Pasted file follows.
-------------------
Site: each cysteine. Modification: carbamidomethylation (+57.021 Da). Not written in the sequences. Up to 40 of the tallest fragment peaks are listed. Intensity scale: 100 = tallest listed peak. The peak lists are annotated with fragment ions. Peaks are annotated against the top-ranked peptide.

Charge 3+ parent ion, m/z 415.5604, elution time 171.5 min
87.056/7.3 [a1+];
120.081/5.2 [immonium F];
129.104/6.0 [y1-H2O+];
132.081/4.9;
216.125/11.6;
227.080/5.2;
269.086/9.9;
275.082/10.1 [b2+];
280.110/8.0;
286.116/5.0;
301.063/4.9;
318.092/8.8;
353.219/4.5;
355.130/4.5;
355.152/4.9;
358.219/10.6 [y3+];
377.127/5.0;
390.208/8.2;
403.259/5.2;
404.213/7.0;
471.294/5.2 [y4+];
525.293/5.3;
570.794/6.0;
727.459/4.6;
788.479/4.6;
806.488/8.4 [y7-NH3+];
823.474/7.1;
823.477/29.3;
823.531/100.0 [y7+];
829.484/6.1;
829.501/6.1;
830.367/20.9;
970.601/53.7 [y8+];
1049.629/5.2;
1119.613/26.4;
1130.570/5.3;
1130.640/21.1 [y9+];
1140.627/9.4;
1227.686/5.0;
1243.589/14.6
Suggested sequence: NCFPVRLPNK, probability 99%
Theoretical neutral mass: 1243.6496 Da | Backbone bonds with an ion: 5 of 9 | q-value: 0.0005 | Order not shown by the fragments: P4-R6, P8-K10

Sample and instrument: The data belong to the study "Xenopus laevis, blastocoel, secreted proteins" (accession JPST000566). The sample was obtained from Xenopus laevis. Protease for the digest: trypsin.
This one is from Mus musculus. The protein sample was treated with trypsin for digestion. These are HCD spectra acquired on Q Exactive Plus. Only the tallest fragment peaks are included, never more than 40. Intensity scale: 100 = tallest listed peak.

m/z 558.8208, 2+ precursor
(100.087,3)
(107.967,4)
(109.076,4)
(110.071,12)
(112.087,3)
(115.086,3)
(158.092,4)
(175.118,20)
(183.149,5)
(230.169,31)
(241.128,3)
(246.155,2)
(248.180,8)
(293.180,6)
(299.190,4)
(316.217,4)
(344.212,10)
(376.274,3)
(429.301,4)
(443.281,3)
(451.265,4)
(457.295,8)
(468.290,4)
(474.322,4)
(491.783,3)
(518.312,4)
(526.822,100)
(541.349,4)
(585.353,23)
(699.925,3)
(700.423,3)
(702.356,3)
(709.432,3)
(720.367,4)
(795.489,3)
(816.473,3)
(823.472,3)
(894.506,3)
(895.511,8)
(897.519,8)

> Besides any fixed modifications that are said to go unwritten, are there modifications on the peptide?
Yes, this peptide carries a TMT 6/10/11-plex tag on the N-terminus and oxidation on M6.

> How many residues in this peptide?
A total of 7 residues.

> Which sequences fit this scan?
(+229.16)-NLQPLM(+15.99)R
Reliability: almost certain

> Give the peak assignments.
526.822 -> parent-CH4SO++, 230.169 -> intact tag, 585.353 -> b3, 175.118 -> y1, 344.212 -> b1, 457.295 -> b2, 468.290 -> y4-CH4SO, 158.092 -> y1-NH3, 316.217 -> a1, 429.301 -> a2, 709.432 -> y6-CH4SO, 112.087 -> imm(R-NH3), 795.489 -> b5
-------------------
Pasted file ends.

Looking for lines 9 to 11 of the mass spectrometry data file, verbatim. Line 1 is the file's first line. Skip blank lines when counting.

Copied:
269.086/9.9;
275.082/10.1 [b2+];
280.110/8.0;